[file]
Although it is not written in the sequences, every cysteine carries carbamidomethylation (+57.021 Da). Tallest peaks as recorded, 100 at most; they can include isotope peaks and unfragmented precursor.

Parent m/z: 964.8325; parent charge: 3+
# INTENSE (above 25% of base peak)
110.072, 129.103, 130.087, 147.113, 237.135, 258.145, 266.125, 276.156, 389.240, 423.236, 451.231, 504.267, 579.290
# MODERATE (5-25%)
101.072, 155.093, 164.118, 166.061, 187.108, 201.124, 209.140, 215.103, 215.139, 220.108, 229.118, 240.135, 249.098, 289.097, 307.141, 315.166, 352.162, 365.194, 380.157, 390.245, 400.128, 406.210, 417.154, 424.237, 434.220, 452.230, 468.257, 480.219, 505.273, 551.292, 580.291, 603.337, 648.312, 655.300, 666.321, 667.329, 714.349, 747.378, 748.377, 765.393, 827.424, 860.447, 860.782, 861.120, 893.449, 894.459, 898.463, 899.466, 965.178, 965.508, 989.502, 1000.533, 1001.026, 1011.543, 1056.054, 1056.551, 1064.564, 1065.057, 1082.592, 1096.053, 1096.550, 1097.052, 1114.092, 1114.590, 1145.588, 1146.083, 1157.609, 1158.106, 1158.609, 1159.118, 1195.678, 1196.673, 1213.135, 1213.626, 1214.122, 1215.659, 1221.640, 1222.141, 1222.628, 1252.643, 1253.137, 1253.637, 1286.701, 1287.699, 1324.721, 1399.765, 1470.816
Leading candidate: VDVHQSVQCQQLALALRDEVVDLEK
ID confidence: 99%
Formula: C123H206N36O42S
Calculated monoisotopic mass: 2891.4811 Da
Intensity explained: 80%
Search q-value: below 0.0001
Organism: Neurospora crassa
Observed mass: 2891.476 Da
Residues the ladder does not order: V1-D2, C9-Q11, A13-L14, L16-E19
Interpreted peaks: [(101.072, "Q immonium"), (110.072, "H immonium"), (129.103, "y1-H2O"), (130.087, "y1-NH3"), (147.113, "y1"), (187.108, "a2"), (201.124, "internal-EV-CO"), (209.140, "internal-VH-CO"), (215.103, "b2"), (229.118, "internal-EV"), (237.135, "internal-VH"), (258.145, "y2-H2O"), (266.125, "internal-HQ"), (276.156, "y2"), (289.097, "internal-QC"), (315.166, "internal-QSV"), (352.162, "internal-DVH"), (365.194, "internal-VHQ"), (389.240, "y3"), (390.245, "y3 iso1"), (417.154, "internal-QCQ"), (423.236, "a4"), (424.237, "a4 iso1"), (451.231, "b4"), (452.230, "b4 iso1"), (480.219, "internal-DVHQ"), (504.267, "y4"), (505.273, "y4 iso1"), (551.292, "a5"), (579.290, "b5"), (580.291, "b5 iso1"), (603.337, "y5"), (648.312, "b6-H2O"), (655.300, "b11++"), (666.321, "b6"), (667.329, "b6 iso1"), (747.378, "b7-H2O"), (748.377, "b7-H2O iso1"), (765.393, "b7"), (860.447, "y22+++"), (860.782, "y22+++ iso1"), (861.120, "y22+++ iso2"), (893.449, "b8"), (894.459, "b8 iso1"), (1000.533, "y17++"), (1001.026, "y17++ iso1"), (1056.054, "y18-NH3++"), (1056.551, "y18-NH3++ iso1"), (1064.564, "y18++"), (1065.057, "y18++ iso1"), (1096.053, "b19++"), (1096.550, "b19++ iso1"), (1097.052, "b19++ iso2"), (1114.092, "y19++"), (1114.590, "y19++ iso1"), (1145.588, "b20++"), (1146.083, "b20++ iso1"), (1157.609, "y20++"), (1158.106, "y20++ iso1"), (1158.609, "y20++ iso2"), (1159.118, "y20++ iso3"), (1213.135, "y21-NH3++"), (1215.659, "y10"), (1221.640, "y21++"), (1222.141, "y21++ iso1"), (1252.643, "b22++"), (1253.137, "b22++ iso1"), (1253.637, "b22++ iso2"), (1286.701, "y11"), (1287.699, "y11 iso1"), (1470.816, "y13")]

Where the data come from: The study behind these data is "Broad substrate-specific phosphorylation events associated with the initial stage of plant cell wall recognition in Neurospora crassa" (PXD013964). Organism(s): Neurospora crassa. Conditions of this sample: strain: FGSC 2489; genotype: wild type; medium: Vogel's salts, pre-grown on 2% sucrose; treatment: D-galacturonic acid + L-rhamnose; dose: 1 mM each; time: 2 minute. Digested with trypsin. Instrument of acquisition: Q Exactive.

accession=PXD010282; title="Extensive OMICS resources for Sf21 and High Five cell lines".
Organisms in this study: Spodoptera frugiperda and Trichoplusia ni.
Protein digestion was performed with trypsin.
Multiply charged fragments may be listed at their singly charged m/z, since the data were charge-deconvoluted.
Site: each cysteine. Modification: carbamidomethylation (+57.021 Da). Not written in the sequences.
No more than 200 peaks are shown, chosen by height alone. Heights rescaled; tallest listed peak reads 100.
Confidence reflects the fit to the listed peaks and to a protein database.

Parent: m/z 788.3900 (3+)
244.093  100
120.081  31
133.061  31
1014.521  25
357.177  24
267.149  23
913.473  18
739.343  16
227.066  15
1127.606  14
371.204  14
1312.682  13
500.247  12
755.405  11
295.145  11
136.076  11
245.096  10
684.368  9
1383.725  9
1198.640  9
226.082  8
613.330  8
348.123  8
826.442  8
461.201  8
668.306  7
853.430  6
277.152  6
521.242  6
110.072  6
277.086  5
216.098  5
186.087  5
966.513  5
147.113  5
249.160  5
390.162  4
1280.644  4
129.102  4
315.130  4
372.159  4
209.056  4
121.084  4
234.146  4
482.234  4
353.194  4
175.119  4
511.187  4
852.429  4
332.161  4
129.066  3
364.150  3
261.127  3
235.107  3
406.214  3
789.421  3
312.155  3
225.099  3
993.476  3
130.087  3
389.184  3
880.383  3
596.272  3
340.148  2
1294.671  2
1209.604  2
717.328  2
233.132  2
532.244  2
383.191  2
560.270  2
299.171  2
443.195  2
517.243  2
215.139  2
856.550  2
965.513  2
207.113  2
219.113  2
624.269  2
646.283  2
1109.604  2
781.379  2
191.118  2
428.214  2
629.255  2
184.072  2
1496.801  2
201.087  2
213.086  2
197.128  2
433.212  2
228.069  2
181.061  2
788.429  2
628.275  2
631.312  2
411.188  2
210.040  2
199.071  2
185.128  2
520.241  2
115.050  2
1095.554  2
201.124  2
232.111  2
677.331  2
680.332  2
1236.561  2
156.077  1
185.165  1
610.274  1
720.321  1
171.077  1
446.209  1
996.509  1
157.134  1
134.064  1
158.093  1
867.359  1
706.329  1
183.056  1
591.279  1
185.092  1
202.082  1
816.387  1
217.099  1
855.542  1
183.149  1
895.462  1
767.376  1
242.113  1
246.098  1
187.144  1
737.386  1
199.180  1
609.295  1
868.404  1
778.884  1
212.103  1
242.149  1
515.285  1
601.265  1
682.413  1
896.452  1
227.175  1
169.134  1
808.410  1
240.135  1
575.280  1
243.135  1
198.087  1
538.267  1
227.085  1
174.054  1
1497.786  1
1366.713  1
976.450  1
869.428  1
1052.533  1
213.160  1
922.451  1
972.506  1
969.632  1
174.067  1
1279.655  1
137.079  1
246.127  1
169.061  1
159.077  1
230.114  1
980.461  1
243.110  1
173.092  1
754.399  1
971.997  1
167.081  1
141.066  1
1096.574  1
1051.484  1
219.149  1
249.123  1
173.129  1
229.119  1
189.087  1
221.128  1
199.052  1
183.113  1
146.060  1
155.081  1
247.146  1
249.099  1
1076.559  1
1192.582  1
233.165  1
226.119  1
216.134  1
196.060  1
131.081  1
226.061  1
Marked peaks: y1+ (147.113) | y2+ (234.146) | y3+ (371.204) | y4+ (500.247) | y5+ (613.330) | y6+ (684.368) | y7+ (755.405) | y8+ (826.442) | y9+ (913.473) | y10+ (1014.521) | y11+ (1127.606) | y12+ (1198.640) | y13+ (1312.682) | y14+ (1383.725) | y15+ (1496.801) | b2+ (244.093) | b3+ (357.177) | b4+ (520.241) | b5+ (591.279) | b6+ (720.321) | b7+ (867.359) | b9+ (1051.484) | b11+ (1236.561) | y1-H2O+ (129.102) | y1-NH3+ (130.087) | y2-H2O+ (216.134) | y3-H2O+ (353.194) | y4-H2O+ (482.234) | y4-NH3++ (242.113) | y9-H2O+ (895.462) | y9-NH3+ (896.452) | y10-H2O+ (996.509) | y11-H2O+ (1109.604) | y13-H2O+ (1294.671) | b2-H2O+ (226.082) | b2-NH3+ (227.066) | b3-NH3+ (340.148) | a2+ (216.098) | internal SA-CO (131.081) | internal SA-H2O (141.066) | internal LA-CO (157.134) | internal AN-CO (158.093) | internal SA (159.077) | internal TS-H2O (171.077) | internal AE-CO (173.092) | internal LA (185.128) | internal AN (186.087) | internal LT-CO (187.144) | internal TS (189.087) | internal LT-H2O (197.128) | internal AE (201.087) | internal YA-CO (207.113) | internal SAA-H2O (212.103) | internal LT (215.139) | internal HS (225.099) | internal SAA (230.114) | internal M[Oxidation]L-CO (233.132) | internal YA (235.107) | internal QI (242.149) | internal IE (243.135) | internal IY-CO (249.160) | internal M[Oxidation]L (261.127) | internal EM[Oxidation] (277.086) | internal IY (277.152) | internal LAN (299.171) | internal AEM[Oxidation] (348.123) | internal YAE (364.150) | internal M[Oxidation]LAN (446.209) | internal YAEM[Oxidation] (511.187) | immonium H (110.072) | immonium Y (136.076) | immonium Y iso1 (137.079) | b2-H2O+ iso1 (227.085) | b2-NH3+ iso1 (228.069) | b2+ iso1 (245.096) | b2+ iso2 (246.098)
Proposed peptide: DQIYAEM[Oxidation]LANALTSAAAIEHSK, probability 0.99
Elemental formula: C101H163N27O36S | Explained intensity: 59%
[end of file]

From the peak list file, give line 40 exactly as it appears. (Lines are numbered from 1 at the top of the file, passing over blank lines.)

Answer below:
295.145  11